Giet R, Petretti C and Prigent C: Aurora kinases, aneuploidy and cancer, a coincidence or a real link? Trends Cell Biol. 15:241–250. 2005. View Article : Google Scholar : PubMed/NCBI

14 

Ogawa E, Takenaka K, Katakura H, et al: Perimembrane Aurora-A expression is a significant prognostic factor in correlation with proliferative activity in non-small-cell lung cancer (NSCLC). Ann Surg Oncol. 15:547–554. 2008. View Article : Google Scholar : PubMed/NCBI

15 

Lentini L, Amato A, Schillaci T and Di Leonardo A: Simultaneous Aurora-A/STK15 overexpression and centrosome amplification induce chromosomal instability in tumour cells with a MIN phenotype. BMC Cancer. 7:2122007. View Article : Google Scholar : PubMed/NCBI

16 

Guan Z, Wang XR, Zhu XF, et al: Aurora-A, a negative prognostic marker, increases migration and decreases radiosensitivity in cancer cells. Cancer Res. 67:10436–10444. 2007. View Article : Google Scholar : PubMed/NCBI

17 

Landen CN Jr, Lin YG, Immaneni A, et al: Overexpression of the centrosomal protein Aurora-A kinase is associated with poor prognosis in epithelial ovarian cancer patients. Clin Cancer Res. 13:4098–4104. 2007. View Article : Google Scholar : PubMed/NCBI

18 

Lee CC, Ho HC, Lee MS, et al: Primary tumor volume of nasopharyngeal carcinoma: significance for survival. Auris Nasus Larynx. 35:376–380. 2008.PubMed/NCBI

19 

Jeng YM, Peng SY, Lin CY and Hsu HC: Overexpression and amplification of Aurora-A in hepatocellular carcinoma. Clin Cancer Res. 10:2065–2071. 2004. View Article : Google Scholar : PubMed/NCBI

20 

Xia LP, Zhou FF, Yang MT and Liu Q: Roles of Aurora-A in tumorigenesis and prognosis of breast cancer. Ai Zheng. 28:668–672. 2009.PubMed/NCBI

21 

Zou LJ, Li GQ, Gong LL, et al: Expression of aurora-A kinase in human lung cancer cell lines PG, A549, and NCI-H460. Ai Zheng. 24:792–795. 2005.PubMed/NCBI

22 

Li D, Zhu J, Firozi PF, et al: Overexpression of oncogenic STK15/BTAK/Aurora A kinase in human pancreatic cancer. Clin Cancer Res. 9:991–997. 2003.PubMed/NCBI

23 

Klein A, Reichardt W, Jung V, Zang KD, Meese E and Urbschat S: Overexpression and amplification of STK15 in human gliomas. Int J Oncol. 25:1789–1794. 2004.PubMed/NCBI

24 

Gritsko TM, Coppola D, Paciga JE, et al: Activation and overexpression of centrosome kinase BTAK/Aurora-A in human ovarian cancer. Clin Cancer Res. 9:1420–1426. 2003.PubMed/NCBI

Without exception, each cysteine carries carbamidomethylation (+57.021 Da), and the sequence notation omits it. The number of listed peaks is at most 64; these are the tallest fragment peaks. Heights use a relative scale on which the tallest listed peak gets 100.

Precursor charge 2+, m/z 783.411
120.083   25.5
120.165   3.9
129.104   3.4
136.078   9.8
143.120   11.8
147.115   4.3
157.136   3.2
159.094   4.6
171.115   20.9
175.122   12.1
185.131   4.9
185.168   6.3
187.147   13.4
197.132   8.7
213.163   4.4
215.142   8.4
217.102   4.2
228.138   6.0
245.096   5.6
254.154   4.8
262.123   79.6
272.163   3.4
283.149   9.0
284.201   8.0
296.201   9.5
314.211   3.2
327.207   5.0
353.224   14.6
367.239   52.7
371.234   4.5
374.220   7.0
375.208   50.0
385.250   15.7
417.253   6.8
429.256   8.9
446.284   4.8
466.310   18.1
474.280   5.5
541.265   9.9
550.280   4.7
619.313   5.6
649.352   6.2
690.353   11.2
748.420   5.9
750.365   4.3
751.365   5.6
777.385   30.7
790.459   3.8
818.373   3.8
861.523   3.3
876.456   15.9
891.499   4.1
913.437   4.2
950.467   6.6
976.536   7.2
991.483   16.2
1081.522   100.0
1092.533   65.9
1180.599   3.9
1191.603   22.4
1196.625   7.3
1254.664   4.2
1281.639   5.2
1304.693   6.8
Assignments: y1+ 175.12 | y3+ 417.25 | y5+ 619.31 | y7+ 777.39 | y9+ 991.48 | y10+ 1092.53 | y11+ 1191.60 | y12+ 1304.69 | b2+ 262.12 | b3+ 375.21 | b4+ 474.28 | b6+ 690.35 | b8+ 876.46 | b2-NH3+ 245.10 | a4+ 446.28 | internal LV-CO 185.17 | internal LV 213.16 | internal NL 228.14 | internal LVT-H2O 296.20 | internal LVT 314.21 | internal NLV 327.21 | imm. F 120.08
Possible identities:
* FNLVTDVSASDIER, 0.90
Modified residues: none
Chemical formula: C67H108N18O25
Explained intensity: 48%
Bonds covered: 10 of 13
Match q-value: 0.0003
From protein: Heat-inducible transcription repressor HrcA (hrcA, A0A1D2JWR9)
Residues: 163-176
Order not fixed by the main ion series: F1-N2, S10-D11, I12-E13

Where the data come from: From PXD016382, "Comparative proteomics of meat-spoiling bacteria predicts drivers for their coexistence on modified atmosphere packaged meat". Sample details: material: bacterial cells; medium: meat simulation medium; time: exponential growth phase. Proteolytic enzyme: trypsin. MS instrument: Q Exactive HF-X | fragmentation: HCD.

25 

Royce ME, Xia W, Sahin AA, et al: STK15/Aurora-A expression in primary breast tumors is correlated with nuclear grade but not with prognosis. Cancer. 100:12–19. 2004. View Article : Google Scholar : PubMed/NCBI

26 

Kurrey NK, Jalgaonkar SP, Joglekar AV, et al: Snail and slug mediate radioresistance and chemoresistance by antagonizing p53-mediated apoptosis and acquiring a stem-like phenotype in ovarian cancer cells. Stem Cells. 27:2059–2068. 2009. View Article : Google Scholar : PubMed/NCBI

27 

Tsuji T, Ibaragi S and Hu GF: Epithelial-mesenchymal transition and cell cooperativity in metastasis. Cancer Res. 69:7135–7139. 2009. View Article : Google Scholar : PubMed/NCBI

28 

Wan XB, Long ZJ, Yan M, et al: Inhibition of Aurora-A suppresses epithelial-mesenchymal transition and invasion by downregulating MAPK in nasopharyngeal carcinoma cells. Carcinogenesis. 29:1930–1937. 2008. View Article : Google Scholar : PubMed/NCBI

29 

Hong MH, Mai HQ, Min HQ, Ma J, Zhang EP and Cui NJ: A comparison of the Chinese 1992 and fifth-edition International Union Against Cancer staging systems for staging nasopharyngeal carcinoma. Cancer. 89:242–247. 2000. View Article : Google Scholar : PubMed/NCBI

30 

Soumaoro LT, Uetake H, Higuchi T, Takagi Y, Enomoto M and Sugihara K: Cyclooxygenase-2 expression: a significant prognostic indicator for patients with colorectal cancer. Clin Cancer Res. 10:8465–8471. 2004. View Article : Google Scholar : PubMed/NCBI

31 

Masunaga R, Kohno H, Dhar DK, et al: Cyclooxygenase-2 expression correlates with tumor neovascularization and prognosis in human colorectal carcinoma patients. Clin Cancer Res. 6:4064–4068. 2000.PubMed/NCBI

32 

Tong T, Zhong Y, Kong J, et al: Overexpression of Aurora-A contributes to malignant development of human esophageal squamous cell carcinoma. Clin Cancer Res. 10:7304–7310. 2004. View Article : Google Scholar : PubMed/NCBI

33 

Hoque A, Carter J, Xia W, et al: Loss of aurora A/STK15/BTAK overexpression correlates with transition of in situ to invasive ductal carcinoma of the breast. Cancer Epidemiol Biomarkers Prev. 12:1518–1522. 2003.PubMed/NCBI

34 

Burum-Auensen E, De Angelis PM, Schjolberg AR, Kravik KL, Aure M and Clausen OP: Subcellular localization of the spindle proteins Aurora A, Mad2, and BUBR1 assessed by immunohistochemistry. J Histochem Cytochem. 55:477–486. 2007. View Article : Google Scholar : PubMed/NCBI

35 

Tanaka E, Hashimoto Y, Ito T, et al: The clinical significance of Aurora-A/STK15/BTAK expression in human esophageal squamous cell carcinoma. Clin Cancer Res. 11:1827–1834. 2005. View Article : Google Scholar : PubMed/NCBI

36 

Wan XB, Fan XJ, Chen MY, et al: Inhibition of Aurora-A results in increased cell death in 3-dimensional culture microenvironment, reduced migration and is associated with enhanced radiosensitivity in human nasopharyngeal carcinoma. Cancer Biol Ther. 8:1500–1506. 2009. View Article : Google Scholar

37 

Farias TP, Dias FL, Lima RA, et al: Prognostic factors and outcome for nasopharyngeal carcinoma. Arch Otolaryngol Head Neck Surg. 129:794–799. 2003. View Article : Google Scholar : PubMed/NCBI

38 

Chu ST, Wu PH, Chou P and Lee CC: Primary tumor volume of nasopharyngeal carcinoma: prognostic significance for recurrence and survival rate. Eur Arch Otorhinolaryngol. 265(Suppl 1): S115–S120. 2008.PubMed/NCBI